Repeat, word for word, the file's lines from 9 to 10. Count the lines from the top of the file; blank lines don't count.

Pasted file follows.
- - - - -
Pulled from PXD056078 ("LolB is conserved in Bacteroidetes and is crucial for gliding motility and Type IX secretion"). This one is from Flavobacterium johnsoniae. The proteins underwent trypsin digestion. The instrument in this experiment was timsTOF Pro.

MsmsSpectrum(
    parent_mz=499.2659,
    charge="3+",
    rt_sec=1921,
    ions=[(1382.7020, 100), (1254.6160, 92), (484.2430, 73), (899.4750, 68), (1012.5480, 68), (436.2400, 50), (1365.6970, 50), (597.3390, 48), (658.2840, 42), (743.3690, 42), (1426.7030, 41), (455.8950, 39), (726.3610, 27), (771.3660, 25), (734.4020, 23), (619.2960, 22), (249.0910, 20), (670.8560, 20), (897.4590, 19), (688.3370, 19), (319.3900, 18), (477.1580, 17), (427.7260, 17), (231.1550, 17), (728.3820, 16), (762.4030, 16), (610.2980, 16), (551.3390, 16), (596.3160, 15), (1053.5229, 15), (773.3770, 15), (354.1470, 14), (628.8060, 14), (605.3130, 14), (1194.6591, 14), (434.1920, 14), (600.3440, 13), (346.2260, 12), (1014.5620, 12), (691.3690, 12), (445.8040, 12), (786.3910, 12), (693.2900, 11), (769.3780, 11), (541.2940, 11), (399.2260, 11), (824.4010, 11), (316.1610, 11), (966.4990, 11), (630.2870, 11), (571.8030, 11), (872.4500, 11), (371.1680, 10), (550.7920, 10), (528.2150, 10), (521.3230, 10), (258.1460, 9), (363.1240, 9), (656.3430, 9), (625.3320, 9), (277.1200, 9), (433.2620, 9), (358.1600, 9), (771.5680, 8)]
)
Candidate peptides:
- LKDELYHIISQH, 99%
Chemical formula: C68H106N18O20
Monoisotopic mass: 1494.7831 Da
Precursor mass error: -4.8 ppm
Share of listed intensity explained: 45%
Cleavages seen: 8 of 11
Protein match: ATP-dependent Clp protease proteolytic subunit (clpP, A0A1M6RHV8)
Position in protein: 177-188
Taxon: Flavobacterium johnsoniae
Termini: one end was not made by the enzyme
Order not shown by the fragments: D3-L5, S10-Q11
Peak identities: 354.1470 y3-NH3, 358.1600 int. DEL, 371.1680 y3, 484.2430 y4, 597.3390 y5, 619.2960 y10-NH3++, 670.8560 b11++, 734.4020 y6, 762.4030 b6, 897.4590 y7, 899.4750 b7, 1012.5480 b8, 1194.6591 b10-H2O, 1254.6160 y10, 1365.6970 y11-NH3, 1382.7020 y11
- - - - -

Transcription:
- LKDELYHIISQH, 99%
Chemical formula: C68H106N18O20